Title: Forget It

Abstract: In this paper I argue that we can be required to forget what we know. This is a surprising conclusion. Knowledge is the chief good of our epistemic lives, whereas forgetting is often negative, the process itself is often tinged with sadness. Forgetting, however, plays an indispensable role in our lives. Forgetting facilitates forgiveness. Forgetting protects privacy. As evidenced by the right to be forgotten becoming enshrined in European law, forgetting protects our future from the shadows of our past. Forgetting used to be commonplace, but now the internet never forgets. Understanding the duty to forget is central to answering the pressing ethical and epistemic challenges of our digital age. As surprising as it is that we can make demands that others forget what they know about us, I argue that we not only do, but also that we can. Further, although protecting moral goods such as forgiveness and privacy might seem to put us at odds with epistemic goods, I argue that we can take some of the sting out of this conflict by demonstrating that not only are we are epistemically permitted to forget, but also not every instance of forgetting is either irrational or unfortunate.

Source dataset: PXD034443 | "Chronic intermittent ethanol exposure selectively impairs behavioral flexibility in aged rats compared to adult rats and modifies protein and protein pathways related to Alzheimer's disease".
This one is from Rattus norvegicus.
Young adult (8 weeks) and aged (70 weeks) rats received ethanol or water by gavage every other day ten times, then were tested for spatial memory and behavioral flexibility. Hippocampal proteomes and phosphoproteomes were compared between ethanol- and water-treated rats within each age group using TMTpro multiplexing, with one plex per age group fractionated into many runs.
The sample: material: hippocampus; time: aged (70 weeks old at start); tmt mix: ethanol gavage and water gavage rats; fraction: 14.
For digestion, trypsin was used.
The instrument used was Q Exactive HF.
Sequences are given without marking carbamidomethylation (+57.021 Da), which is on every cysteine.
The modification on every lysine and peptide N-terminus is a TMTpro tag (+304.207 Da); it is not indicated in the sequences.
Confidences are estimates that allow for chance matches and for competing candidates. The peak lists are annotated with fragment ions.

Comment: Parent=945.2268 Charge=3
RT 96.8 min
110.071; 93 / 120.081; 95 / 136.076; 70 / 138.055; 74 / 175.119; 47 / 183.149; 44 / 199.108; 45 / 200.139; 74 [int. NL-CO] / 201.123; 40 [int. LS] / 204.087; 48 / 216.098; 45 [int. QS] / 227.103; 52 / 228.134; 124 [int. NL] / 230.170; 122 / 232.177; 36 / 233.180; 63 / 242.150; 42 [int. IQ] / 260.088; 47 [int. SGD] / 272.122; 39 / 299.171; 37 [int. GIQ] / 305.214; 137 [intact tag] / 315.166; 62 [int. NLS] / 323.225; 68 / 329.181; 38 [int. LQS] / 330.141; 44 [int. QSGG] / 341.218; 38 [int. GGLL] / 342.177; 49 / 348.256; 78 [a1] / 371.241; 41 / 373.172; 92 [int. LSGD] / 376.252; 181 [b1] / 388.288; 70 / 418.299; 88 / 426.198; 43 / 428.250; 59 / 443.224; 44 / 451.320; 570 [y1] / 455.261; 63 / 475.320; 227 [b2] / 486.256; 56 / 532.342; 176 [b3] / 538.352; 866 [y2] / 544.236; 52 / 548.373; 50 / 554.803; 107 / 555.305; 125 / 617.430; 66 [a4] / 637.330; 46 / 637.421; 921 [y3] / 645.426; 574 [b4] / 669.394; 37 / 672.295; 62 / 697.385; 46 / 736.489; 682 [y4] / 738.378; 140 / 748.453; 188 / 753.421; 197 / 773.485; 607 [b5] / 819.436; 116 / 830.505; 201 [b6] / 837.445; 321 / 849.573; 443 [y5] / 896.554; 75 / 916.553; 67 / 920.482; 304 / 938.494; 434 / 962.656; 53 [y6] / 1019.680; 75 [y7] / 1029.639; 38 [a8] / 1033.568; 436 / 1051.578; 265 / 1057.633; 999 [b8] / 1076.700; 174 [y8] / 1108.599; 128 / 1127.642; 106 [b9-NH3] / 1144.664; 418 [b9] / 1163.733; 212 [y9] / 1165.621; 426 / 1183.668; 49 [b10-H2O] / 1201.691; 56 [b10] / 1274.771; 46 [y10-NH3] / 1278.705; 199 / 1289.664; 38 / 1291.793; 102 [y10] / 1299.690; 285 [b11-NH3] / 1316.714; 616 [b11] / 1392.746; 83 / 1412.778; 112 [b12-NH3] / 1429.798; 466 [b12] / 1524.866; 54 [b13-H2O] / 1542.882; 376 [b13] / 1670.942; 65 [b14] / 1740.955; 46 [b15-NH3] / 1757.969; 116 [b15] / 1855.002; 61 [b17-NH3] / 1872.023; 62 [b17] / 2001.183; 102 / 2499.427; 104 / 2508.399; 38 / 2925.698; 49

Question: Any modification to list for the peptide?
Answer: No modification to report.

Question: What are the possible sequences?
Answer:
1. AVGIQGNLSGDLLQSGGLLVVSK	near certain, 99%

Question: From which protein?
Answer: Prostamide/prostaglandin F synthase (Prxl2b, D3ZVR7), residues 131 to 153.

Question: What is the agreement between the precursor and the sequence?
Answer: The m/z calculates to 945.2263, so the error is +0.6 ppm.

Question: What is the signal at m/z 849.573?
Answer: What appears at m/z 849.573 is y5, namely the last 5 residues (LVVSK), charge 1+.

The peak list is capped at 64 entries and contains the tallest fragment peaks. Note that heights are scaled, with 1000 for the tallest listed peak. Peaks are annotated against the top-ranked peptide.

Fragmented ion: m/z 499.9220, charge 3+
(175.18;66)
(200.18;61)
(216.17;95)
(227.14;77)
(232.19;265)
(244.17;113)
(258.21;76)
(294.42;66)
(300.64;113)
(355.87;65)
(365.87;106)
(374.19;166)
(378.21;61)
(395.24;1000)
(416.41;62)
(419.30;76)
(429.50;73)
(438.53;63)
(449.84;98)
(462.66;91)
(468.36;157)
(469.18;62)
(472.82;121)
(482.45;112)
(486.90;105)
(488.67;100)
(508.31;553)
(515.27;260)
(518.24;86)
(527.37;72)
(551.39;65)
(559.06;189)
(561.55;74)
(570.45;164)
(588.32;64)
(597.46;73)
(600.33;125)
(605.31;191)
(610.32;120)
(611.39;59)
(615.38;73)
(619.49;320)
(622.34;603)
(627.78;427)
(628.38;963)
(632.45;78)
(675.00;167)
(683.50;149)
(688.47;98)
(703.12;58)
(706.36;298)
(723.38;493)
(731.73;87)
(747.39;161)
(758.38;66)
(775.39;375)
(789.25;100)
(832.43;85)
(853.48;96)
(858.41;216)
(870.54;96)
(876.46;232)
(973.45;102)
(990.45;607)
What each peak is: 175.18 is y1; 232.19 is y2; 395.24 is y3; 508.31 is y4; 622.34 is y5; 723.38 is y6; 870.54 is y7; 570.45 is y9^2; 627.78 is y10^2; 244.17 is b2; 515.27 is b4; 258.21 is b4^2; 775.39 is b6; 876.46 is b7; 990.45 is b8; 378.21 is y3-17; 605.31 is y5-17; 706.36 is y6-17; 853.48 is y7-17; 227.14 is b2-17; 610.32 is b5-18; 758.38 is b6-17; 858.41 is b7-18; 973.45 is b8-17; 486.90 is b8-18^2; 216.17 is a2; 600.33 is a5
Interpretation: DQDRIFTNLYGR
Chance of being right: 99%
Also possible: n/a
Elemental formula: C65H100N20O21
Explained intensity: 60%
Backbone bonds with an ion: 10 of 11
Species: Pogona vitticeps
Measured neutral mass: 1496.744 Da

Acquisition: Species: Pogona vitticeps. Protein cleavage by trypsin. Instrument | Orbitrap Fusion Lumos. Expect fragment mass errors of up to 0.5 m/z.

Event Details

0 people are interested in this event

User Activity

No recent activity